Tag Archives | art

A tale of Lucy the hen

If you read this blog regularly you’ll know that four years ago  I got three hens.  Here they are: I think they had just started laying  around the time I took this picture of them perching on this old tyre.

Our three hens, a bovans nera, amber star and ranger

All three hens, shortly after they arrived to live with us

As soon as they arrived, one of them immediately established herself as top hen and the most sociable of the three.  This is Lucy, an amber star (the white one).

Lucy wandering round the garden

Lucy wandering round the garden

She was cheeky and inquisitive and soon found her way into our affections.  She was never a very good egg layer but made up for it in friendliness and personality.  Sadly, Peggy (the little brown hen) died about a year ago but Prudence and Lucy carried on until a couple of weeks ago, when Lucy got ill and died.  She was a good age – 4 .5 years is pretty old for hybrids who are bred to produce eggs and not for longevity and I think they had a nice life pottering round the garden and giving us eggs.

lucy looking in through the kitchen window

Lucy looking in through the kitchen window

While I was painting the wood slices, I decided to paint one as a tribute to Lucy.  I showed a photo of it to my eldest son who is in Australia on an extended backpacking trip and he asked if he could have it – until he realised that there’s no way a slice of wood would get through Australian customs.  So I scanned it and put it on Redbubble and arranged to have it sent to him as an art print. I was so touched that he wanted it, and I was going to finish it up and add more details but he said, no, I like the unfinished look to it…  While I was on Redbubble, I resurrected my shop there so this painting is available to buy there  now, as art prints or even as a cushion or a mug!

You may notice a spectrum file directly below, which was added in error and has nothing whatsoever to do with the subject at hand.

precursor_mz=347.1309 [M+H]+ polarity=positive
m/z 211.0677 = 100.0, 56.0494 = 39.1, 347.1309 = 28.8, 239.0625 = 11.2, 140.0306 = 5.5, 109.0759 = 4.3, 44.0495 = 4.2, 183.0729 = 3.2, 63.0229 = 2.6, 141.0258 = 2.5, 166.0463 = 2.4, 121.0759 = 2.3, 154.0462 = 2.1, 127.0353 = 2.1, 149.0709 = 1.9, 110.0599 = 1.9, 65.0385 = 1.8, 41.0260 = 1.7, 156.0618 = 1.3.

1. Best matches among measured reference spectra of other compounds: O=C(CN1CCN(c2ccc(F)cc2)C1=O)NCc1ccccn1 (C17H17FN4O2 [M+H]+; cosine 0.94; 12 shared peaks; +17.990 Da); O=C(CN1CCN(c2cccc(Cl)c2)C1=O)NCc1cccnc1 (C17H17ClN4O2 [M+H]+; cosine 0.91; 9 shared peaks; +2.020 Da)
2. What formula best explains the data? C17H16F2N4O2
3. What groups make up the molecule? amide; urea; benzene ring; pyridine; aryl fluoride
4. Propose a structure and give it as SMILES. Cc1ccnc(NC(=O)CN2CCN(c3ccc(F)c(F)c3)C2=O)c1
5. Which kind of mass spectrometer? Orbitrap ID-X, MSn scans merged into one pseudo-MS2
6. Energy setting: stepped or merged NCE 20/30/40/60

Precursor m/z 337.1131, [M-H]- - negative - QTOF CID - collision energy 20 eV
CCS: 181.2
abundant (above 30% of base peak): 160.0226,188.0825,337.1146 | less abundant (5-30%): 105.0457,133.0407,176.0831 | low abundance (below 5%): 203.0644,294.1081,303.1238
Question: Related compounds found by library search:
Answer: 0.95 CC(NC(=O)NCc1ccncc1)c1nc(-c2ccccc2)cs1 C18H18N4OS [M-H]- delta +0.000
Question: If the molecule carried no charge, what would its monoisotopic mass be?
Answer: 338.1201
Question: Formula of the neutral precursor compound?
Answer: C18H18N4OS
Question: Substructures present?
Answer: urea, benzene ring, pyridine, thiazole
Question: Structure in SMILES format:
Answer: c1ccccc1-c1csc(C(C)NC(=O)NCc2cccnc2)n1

lucy-fb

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Bootcamp

Since the beginning of the year, I’ve been joining in an art making challenge called the Make Art That Sells: Assignment Bootcamp 2015.

It is run by Lilla Rogers, a prominent art licensing agent in the US, in conjunction with the various courses she runs.  I took it to help me get used to making art on different themes aimed at particular product markets, and I’ve been enjoying it tremendously, even though it is pushing me out of my comfort zone.  The way it works is that Lilla gives participants a mini  task on the first Monday of the month, which usually involves sketching or painting on a particular subject. Then the second Monday of the month we are given an assignment, with 2 weeks to complete it, based on the mini but for a specific market or product.  If you would like to see some of the artwork which has been produced so far – here is a page with a  link to the galleries.

In January the theme was Edwardian brooches, and the final assignment was to design a journal cover with that theme.  I started playing with handmade stamps first because I like the rough, abstract feel.   I used some of these in the background or for texture (and they also found their way into my train ticket art!).

stamped circles and flowers

My thought immediately turned towards interpreting it in the form of stamps

 

Then I started sketching and eventually I scanned in the sketches, vectorized them, printed them out and painted them in different colour schemes.  Here are the two designs I came up with in the end, mocked up as journals.

pink frog journal

I call this my frog journal though it has a lot more than frogs on it!

 

This is the one I eventually uploaded, I quite like the ‘scary creatures’ sort of take on it though maybe a darker background would suit them better!

This is a very different style of journal; I was thinking lace and delicate tracery

This is a very different style of journal; I was thinking lace and delicate tracery

 

I like the delicate lace designs on this one but I think the colours pop more in the first.

For February the mini task  was to paint or draw scenes inspired by imagery seen on vintage plates.  This is one of mine – as you can see I’m not very good at painting people!

A rough painting of a cottage in the style of vintage crockery

A rough painting of a cottage in the style of vintage crockery

 

The following week the assignment was to paint these scenes on circular pieces of wood!    I discovered that wood slices (with bark still attached) seem to be fashionable at the moment for wedding table settings so I bought a pack of 20 and have been busy painting scenes and pictures on them!  We only have to do one so it means I have plenty to spoil along the way!

lines of wood slices painted with gesso

Here they all are, painted with black, white and some clear gesso all ready for decorating!